• The threat of compound interest. Since you are paying what you owe on your original loans (that is, principal plus interest), that could mean that, even with a lower interest rate, you could end up paying more because of compound interest.
  • It’s risky to see this band-aid as a more permanent solution. If there are deeper cash flow issues, a debt consolidation loan won’t fix them, but it may give the temporary illusion that business is on the up. This could set you up for a difficult financial situation in the future.

Business debt consolidation: What are my options?

When it comes time to apply for a business consolidation loan, there are a few routes you can take.

The bank

A bank is often the first place that springs to mind when it comes time to talk loan applications. They can offer consolidation loans at relatively lower rates and, if you’ve kept up a good financial relationship with an institution, a bank is likely an excellent place to apply. These loans, though, can often be difficult to qualify for, especially if you do not have years of operating experience, strong revenues, and a top-notch credit score.

Small Business Association

The Small Business Association (SBA) offers various loan options, including 7(a) loans, commonly used for debt consolidation. With a 7(a) loan, you can borrow up to $5 million for your small business. The rates are competitive, too, and they tend to be more accepting of newer businesses. That being said, applying for 7(a) loan tends to be time-intensive and laborious. Between heaps of paperwork and the underwriting process, it’s not uncommon for it to take as long as 60 to 90 days for you to get a decision — and you might not even be approved.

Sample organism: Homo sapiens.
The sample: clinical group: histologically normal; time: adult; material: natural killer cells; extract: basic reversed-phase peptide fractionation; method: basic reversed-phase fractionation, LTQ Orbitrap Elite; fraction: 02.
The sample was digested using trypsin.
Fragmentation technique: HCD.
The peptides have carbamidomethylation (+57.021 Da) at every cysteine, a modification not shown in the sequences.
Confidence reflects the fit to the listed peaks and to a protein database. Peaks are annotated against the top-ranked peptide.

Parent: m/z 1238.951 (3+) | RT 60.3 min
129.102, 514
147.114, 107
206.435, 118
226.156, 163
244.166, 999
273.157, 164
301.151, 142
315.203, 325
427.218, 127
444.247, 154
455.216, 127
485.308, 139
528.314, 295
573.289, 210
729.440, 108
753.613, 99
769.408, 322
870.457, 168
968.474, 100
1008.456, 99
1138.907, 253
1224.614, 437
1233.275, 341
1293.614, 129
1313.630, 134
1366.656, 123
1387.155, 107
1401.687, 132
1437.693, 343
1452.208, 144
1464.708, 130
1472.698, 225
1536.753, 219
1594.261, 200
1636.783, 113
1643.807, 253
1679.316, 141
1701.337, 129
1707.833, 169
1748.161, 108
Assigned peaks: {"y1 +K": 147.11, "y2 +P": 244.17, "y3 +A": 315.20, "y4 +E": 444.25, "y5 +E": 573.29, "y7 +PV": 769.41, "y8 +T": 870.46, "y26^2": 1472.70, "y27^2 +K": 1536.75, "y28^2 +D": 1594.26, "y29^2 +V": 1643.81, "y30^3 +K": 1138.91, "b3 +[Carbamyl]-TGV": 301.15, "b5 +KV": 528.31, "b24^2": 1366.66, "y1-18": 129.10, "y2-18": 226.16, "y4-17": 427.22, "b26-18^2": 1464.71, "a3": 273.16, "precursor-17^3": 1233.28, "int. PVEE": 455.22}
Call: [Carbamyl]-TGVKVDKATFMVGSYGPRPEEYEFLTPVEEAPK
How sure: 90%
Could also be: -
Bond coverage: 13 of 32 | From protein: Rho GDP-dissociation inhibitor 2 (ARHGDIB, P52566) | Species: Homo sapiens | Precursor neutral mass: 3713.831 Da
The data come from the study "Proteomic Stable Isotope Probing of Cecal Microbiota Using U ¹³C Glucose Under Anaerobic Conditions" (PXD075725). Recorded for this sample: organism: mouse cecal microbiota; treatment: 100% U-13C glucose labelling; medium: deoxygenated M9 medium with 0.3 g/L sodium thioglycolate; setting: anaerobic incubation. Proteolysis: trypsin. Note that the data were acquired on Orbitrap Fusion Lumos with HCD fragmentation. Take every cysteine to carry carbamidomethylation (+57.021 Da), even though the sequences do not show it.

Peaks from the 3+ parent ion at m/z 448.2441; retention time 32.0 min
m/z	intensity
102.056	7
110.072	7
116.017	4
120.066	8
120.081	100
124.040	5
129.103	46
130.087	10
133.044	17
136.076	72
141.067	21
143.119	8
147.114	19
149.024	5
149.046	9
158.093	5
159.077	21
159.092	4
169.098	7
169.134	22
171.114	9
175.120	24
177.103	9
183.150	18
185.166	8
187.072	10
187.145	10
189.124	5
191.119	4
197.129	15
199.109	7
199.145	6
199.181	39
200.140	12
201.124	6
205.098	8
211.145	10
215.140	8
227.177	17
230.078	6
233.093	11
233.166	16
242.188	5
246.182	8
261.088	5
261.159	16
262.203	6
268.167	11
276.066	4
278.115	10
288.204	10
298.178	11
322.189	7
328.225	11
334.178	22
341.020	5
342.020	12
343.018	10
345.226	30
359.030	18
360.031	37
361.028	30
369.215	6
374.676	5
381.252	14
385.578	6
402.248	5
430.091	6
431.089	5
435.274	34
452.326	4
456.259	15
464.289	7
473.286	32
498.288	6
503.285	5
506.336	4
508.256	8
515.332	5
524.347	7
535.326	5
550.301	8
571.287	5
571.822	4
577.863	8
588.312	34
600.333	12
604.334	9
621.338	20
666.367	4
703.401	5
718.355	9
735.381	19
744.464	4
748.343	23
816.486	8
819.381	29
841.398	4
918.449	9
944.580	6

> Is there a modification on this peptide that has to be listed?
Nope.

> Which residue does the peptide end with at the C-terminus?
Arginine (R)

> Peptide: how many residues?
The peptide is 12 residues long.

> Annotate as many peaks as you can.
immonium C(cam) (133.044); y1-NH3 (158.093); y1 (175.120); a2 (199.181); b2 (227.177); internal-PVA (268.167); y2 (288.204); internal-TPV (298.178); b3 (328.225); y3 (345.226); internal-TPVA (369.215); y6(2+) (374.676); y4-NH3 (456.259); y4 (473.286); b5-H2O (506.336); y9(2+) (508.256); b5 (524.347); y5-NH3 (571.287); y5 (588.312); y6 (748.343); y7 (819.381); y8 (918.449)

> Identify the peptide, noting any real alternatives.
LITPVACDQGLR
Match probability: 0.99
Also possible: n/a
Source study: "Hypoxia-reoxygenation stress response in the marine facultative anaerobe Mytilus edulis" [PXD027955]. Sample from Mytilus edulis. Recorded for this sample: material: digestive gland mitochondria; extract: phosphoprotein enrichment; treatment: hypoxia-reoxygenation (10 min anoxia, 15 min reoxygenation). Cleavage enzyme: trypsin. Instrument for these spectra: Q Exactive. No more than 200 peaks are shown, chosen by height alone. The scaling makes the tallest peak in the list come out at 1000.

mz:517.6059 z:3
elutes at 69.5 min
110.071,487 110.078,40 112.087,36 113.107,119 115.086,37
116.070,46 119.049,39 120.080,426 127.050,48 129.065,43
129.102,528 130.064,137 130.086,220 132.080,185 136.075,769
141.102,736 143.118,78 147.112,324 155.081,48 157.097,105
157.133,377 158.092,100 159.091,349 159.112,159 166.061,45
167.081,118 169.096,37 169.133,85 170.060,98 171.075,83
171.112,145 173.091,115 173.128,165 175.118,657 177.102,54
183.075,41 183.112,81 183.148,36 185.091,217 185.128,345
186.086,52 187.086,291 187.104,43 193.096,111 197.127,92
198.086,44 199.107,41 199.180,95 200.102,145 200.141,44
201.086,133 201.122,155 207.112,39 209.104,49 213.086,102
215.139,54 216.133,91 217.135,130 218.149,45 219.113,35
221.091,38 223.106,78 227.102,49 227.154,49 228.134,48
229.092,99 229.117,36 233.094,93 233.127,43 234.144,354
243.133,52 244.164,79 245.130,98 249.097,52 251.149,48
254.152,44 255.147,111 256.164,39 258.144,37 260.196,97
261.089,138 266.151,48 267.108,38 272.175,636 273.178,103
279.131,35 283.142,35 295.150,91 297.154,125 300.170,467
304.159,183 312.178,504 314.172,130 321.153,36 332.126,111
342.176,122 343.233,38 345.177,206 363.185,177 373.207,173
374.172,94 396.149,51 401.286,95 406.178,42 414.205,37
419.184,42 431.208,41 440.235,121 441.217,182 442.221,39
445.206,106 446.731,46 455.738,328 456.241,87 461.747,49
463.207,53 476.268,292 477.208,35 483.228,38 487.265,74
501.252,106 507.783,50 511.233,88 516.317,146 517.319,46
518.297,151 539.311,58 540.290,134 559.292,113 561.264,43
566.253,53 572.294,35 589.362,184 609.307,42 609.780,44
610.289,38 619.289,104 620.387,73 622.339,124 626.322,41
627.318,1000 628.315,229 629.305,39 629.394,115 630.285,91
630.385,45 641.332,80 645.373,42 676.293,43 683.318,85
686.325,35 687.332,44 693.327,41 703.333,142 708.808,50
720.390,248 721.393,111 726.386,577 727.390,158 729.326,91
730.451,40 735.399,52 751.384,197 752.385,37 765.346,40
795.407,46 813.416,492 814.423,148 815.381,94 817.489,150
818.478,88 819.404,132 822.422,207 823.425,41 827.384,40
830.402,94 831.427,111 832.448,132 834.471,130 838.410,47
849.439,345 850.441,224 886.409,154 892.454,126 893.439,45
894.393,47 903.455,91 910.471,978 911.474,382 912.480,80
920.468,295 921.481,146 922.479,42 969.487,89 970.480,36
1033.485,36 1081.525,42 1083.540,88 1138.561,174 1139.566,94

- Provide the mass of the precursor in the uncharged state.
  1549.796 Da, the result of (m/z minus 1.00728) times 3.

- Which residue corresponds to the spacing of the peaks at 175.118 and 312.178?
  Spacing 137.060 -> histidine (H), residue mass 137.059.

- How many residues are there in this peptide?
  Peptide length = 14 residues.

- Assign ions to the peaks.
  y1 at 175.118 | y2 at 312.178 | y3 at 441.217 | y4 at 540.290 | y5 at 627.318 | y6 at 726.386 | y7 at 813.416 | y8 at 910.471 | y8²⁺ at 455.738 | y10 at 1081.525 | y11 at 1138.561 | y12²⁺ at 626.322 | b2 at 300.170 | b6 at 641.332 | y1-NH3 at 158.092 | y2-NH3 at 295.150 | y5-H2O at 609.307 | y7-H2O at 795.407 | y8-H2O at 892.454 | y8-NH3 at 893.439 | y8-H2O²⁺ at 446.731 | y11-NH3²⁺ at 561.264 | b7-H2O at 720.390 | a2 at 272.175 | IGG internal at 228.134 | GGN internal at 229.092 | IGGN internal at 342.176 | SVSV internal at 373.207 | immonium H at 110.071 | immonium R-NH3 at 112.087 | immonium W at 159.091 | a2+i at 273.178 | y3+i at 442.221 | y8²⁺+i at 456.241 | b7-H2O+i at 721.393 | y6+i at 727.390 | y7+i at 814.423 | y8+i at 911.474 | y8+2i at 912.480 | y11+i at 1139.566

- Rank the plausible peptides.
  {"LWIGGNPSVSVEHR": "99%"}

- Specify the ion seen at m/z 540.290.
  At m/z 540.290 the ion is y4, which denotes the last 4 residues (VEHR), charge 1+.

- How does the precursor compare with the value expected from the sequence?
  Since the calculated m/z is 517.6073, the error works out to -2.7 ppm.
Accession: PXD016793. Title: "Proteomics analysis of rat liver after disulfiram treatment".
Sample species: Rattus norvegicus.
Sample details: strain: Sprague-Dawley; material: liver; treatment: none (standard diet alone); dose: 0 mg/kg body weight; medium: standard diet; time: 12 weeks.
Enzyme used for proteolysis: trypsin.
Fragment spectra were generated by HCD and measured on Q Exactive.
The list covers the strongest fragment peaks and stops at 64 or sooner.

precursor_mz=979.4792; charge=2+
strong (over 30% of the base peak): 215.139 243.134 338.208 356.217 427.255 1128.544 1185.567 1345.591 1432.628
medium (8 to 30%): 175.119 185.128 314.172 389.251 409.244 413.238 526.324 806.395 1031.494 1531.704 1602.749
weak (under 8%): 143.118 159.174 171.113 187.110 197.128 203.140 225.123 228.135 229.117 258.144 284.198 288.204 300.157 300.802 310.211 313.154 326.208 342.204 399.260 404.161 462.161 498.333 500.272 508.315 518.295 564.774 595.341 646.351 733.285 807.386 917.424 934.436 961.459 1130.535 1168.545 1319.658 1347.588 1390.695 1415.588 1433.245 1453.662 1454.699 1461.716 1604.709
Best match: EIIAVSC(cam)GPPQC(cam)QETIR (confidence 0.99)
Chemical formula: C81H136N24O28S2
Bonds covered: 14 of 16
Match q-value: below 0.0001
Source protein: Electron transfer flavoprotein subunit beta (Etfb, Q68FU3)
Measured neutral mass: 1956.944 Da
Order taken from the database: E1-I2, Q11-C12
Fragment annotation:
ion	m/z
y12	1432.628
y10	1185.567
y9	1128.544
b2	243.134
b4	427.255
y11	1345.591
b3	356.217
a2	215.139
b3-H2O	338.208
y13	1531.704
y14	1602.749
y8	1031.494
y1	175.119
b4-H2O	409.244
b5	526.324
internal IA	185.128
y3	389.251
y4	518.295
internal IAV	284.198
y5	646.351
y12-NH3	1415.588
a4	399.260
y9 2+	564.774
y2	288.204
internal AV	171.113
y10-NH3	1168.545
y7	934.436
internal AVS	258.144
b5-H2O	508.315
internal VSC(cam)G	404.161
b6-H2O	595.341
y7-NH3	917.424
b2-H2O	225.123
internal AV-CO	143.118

Online lenders

In this day and age, of course, there are countless online lenders you can turn to. They can offer the same competitive interest rates as SBA loans, but with a much faster turnaround time — we’re talking a few days instead of a few months. Online lenders have their own particular borrowing limits and repayment terms, but most offer term loans between $25,000 to $500,000, with terms extending from six months to five years.

Consolidate Business Debt

How to get a small business debt consolidation loan

When it comes time to get your consolidation loan, it is recommended to do your research into multiple business funding options so you can be sure that you are getting the terms that work for your business. Also, you should research into your own debt: how much do you have total and what are the varying terms?

Once you have a good overview of your debt, you will want to compare it to the terms of your potential consolidation. If, at the end of it all, you will be paying more overall or you will have a higher APR, you may decide that it is not worth it.

If it is in your best interest to consolidate, though, the next step is to make sure you qualify (so you don’t waste your time applying for something you’re ineligible for in the first place).

From there, you should gather all your existing loan documentation and apply at either a bank, an SBA, or with an online lender.

Debt consolidation may not be for everyone, but it can be an excellent tool to streamline what a business owes, and help get you back on track and breathing easier.

Samantha is a content marketing writer covering business and finance for Funding Circle.

These views are made solely by the author.